Zeta Project

Prime numbers are the building blocks of mathematics and affects every part of life. It is well known that there are infinitely many primes, as proved by Euclid around 300 BC. In the 18th century Gauss conjectured that the number […]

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Publications

   pdf A. Kovács, N Tihanyi, Efficient computing of n-dimensional simultaneous Diophantine approximation problems, Acta Univ. Sapientia Informatica, 5, 1 (2013) 16–34  pdf N. Tihanyi, Fast method for locating peak values of the Riemann-zeta function on the critical line, IEEE publication on […]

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Records

The Riemann Zeta Search Project started at 2013. The aim of the Riemann Zeta Search Project is locating peak values of the zeta function on the critical line in order to have a better understanding of the distribution of prime […]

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Large Z(t) values

Coming soon. Calculated Z(t) values will be uploaded shortly.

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Zeta Project

Prime numbers are the building blocks of mathematics and affects every part of life. It is well known that there are infinitely many primes, as proved by Euclid around 300 BC. In the 18th century Gauss conjectured that the number of primes up to x is asymptotically x/\ln{x}. Many new results has been achieved in the past century with respect to the prime numbers, but the distribution of primes remained unknown. The Riemann zeta function was introduced and studied by Leonhard Euler in the first half of the eighteenth century without using complex analysis. Let s=\sigma+it where \sigma , t \in \mathbb{R}. The Riemann zeta function is defined by

    \begin{equation*}\zeta(s)=\sum\limits_{n=1}^\infty n^{-s} \qquad (\sigma>1)\end{equation*}

which is an extremely important function of mathematics and physics. In 1859 Bernhard Riemann conjectured that all nontrivial zeros of the Riemann zeta function have real part \sigma=1/2. This is the famous Riemann-hypothesis, one of the most important unsolved problem in the theory of prime numbers. The Riemann zeta function can be calculated on the critical line by using the Riemann-Siegel Z-function. The function Z(t) can be calculated in time complexity of \mathcal{O}(t^{1/2}) by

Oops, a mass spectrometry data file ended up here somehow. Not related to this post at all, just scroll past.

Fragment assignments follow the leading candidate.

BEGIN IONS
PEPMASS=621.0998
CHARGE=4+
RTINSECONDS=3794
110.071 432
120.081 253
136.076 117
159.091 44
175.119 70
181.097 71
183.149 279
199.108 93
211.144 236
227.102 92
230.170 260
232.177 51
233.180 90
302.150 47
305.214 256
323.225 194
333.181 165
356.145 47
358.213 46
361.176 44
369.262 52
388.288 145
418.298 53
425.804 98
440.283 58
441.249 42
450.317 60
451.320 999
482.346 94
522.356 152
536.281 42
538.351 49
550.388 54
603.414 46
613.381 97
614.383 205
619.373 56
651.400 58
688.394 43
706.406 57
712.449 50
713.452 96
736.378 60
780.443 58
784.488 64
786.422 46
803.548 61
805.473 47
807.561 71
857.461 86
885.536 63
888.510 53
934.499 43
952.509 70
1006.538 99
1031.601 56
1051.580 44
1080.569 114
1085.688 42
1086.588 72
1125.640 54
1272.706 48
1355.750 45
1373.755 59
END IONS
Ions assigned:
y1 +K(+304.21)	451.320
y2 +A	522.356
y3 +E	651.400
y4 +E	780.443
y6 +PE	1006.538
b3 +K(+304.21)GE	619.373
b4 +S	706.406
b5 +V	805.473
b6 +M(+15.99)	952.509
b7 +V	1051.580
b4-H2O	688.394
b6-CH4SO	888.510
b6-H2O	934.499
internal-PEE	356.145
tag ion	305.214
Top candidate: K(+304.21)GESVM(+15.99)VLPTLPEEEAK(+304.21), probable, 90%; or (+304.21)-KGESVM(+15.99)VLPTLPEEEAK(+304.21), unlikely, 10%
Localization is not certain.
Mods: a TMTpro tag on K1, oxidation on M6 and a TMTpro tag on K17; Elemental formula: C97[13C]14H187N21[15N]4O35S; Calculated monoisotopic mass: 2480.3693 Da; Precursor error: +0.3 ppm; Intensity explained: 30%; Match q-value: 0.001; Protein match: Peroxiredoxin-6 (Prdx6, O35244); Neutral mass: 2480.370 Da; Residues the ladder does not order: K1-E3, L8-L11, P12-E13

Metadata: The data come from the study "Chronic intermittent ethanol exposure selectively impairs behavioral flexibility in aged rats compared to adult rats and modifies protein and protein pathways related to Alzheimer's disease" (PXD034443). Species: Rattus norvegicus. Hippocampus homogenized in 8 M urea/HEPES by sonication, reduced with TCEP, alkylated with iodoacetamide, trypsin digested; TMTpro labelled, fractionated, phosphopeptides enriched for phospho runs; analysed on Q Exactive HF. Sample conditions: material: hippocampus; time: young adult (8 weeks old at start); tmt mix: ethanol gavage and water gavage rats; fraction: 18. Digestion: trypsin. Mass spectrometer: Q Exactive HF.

\begin{equation*}Z(t)=2\sum\limits_{n=1}^{\lfloor\sqrt{t/2\pi}\rfloor} \frac{1}{\sqrt{n}}\cos(\theta(t)-t\cdot\ln{n})+\mathcal{O}(t^{-1/4})\,\end{equation*}

where \theta(t)=\arg(\Gamma(1/4+\frac{it}{2}))-\frac{1}{2}t\ln{\pi}.In 2011 Ghaith A. Hiary presented how to compute Z(t) within \mathcal{O}(t^{2/5}), \mathcal{O}(t^{1/3}) and \mathcal{O}(t^{4/{13}}) time complexities, respectively. Since \zeta(1/2+it) is unbounded, Z(t) can take arbitrarily large values as t goes to infinity.

In 2013  a method was published for solving special types of n-dimensional Diophantine approximation problems efficiently. Based on this result a new algorithm RS-Peak was presented for locating peak values of the Riemann zeta function on the critical line. Applying RS-Peak on the SZTAKI Desktop Grid of the Hungarian Academy of Science thousands of large |Z(t)|>10.000 values found.

The aim of the Riemann Zeta Search Project is locating peak values of the zeta function on the critical line in order to have a better understanding of the distribution of prime numbers.

On 30th of November, 2015 the Riemann Zeta Search Project found the largest known |Z(t)|>10.000. For t = 310678833629083965667540576593682.058 we have Z(t) \approx 16854.173.